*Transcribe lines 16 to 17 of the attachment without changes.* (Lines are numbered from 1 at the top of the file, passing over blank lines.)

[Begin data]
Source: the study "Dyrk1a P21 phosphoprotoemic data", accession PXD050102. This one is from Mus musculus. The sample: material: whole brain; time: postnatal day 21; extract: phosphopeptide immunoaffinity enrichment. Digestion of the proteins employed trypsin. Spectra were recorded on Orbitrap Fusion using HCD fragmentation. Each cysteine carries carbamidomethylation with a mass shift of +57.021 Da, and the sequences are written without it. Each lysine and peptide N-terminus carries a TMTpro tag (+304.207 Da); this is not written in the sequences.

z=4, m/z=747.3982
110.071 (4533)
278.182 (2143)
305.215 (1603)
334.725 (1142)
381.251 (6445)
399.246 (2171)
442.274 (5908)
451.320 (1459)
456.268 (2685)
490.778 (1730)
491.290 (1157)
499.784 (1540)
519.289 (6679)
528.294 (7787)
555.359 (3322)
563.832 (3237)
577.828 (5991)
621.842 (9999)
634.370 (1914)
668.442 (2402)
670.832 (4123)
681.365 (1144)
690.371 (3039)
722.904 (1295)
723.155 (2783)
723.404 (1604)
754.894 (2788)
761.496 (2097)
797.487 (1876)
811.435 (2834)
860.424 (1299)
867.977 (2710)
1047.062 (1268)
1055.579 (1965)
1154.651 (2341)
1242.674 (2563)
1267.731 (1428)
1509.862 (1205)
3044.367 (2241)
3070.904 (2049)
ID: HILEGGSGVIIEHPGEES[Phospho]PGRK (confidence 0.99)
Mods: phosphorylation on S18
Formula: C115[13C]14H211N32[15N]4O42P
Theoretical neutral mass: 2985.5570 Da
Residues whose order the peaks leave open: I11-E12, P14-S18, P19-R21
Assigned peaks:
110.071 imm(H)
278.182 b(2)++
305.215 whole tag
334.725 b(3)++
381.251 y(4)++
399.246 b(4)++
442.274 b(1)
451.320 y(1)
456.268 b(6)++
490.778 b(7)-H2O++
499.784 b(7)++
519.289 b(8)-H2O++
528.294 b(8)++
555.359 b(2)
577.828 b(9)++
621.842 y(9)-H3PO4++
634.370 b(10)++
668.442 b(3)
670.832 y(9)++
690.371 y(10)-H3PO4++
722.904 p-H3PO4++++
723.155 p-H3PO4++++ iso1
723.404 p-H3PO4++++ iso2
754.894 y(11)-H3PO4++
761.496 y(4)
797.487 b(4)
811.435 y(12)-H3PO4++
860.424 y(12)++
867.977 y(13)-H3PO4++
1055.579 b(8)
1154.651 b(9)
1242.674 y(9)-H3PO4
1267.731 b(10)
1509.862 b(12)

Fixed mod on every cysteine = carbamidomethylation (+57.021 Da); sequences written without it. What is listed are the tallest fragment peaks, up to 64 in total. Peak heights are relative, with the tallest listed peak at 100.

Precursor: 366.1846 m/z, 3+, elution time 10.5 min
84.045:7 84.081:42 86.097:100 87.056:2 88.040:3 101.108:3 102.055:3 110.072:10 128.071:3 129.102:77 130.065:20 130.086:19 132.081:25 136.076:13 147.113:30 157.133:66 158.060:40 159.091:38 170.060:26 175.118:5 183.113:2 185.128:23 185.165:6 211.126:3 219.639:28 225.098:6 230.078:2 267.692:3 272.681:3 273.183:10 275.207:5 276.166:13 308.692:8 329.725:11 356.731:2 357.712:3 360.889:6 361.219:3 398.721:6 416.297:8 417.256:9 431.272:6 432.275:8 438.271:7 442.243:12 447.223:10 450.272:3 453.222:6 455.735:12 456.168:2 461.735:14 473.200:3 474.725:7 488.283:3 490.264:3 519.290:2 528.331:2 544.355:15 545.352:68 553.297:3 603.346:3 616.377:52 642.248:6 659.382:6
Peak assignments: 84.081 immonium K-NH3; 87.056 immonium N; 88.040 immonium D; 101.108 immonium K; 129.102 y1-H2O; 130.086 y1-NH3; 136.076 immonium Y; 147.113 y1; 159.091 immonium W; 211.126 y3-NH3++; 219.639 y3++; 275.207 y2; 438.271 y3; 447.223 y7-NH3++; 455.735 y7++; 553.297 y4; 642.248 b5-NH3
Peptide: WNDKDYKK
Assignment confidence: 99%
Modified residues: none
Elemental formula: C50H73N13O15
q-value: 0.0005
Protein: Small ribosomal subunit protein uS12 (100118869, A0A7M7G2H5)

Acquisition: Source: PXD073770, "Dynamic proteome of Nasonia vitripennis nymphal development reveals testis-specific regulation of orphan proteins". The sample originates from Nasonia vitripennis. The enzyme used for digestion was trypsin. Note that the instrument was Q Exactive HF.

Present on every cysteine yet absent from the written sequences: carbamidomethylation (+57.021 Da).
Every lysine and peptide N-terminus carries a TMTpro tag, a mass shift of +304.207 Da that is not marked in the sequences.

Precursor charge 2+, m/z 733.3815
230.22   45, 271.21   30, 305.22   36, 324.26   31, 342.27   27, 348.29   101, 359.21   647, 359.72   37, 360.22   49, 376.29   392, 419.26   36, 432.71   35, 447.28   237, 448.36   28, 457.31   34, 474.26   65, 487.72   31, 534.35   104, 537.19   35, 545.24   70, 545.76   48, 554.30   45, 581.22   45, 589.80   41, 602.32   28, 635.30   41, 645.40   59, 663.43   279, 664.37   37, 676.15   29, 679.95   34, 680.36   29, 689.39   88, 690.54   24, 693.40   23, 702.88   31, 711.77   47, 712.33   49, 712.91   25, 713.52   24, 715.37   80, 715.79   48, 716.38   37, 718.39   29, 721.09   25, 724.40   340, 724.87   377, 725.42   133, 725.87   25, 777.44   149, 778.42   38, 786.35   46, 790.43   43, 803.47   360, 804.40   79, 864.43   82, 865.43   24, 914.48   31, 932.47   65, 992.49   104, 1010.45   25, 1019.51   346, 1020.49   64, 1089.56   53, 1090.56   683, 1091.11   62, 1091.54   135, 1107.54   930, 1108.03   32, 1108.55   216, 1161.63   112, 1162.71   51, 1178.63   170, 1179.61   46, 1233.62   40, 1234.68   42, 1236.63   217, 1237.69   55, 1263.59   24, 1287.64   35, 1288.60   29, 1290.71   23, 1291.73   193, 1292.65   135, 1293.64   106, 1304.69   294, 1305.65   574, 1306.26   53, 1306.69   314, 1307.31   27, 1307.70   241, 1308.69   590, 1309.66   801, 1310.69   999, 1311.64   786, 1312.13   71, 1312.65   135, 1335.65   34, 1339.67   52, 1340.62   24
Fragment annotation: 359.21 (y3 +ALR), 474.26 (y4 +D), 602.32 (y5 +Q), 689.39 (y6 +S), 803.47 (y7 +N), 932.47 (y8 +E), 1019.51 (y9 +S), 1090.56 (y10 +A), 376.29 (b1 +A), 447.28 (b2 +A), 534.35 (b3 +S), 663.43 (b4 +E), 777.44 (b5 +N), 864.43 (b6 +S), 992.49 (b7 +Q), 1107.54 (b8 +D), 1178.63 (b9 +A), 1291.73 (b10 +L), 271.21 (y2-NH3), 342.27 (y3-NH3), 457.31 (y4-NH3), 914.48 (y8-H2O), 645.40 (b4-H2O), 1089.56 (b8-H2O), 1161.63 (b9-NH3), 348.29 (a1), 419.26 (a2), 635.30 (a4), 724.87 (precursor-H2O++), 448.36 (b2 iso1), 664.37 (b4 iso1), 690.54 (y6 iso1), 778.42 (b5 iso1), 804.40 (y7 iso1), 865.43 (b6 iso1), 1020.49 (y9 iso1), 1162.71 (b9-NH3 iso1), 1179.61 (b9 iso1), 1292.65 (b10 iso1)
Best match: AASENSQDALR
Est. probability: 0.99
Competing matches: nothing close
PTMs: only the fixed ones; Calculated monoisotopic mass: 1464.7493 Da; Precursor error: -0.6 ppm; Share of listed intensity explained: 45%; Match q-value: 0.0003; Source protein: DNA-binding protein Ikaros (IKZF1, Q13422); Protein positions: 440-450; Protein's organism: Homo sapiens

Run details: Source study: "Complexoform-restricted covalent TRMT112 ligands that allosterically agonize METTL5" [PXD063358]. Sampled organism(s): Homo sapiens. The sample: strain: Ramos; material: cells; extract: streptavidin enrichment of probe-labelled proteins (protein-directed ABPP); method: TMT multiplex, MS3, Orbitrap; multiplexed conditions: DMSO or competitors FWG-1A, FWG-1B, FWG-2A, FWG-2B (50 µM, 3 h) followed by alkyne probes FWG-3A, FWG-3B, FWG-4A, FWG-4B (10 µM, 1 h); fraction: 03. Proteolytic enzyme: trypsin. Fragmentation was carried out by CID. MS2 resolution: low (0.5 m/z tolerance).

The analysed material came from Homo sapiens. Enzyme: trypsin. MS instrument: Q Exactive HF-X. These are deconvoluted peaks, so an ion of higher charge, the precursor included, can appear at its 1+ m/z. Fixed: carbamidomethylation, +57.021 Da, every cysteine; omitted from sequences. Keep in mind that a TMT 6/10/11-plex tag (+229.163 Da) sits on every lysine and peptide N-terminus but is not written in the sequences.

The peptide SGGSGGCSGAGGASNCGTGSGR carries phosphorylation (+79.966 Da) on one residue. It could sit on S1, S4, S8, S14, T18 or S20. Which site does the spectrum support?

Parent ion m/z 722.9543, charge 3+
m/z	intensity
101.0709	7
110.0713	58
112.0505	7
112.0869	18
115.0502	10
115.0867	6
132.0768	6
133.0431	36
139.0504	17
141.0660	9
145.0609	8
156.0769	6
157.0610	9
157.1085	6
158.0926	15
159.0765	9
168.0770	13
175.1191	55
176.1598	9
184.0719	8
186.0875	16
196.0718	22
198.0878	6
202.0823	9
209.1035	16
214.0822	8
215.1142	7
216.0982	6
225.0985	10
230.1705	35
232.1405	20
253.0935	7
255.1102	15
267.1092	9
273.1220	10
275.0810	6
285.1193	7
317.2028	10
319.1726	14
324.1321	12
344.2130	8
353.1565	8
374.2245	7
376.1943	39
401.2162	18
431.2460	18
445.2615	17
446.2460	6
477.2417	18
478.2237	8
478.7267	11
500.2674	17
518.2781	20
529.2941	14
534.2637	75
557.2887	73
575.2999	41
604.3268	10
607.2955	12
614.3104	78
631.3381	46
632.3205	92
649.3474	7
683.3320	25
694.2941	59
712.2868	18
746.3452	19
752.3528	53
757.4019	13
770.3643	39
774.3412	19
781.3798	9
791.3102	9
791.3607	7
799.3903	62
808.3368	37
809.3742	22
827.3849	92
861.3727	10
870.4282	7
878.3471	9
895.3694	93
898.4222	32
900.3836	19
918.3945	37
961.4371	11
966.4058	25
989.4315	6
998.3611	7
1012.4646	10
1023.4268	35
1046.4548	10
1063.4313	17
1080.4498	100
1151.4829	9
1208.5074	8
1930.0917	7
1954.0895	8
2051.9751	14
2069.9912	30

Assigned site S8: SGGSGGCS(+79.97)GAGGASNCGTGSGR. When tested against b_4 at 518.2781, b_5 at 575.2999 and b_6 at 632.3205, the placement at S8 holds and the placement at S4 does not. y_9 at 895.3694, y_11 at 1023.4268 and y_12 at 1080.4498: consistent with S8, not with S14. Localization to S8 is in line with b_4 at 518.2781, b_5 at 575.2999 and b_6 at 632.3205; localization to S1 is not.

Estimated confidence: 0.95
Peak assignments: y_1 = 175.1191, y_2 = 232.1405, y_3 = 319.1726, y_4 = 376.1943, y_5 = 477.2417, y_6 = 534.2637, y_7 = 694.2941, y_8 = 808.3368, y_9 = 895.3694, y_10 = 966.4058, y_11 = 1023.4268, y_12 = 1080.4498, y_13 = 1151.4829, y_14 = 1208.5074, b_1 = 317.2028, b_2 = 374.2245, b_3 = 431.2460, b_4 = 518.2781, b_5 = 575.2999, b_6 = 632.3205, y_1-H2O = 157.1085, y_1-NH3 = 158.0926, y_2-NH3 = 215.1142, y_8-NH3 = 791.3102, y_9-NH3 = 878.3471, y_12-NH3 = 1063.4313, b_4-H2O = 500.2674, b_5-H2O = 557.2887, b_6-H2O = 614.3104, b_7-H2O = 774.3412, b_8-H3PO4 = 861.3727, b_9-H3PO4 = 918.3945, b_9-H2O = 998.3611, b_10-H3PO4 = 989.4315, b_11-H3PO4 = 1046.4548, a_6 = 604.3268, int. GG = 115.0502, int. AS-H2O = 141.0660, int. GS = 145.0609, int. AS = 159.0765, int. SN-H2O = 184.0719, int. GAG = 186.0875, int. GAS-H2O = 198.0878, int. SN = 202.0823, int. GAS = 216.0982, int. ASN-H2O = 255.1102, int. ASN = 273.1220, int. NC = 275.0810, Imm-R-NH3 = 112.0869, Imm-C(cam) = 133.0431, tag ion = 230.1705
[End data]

528.294 (7787)
555.359 (3322)